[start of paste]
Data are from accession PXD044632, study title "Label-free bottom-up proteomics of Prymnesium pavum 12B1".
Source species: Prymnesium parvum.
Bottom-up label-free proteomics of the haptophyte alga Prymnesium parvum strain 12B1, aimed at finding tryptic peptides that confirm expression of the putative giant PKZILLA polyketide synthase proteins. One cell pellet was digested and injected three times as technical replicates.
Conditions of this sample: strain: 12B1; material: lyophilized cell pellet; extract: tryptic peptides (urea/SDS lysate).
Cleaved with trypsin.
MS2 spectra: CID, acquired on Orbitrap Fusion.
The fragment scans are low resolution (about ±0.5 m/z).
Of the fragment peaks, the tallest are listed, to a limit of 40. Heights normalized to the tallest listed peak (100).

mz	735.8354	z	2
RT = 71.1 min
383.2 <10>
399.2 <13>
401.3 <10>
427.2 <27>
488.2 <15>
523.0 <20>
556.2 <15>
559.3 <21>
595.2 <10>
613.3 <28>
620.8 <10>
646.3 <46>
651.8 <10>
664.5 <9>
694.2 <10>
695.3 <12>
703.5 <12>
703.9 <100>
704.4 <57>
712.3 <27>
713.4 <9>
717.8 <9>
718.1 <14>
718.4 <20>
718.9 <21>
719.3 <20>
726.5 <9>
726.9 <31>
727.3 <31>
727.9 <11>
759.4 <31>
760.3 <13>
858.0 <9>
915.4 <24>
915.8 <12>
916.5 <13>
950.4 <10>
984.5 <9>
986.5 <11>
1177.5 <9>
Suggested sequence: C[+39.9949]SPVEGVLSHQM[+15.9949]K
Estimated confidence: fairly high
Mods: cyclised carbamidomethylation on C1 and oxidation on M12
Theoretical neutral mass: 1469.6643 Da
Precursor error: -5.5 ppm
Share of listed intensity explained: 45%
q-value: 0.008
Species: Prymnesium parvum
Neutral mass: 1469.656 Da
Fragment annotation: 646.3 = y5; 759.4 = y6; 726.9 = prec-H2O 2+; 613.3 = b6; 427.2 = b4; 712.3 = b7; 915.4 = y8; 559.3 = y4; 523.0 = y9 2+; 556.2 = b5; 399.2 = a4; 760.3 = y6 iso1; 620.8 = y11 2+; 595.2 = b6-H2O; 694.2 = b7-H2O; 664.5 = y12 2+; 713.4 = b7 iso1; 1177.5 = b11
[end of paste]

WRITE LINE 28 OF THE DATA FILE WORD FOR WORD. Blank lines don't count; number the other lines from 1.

703.9 <100>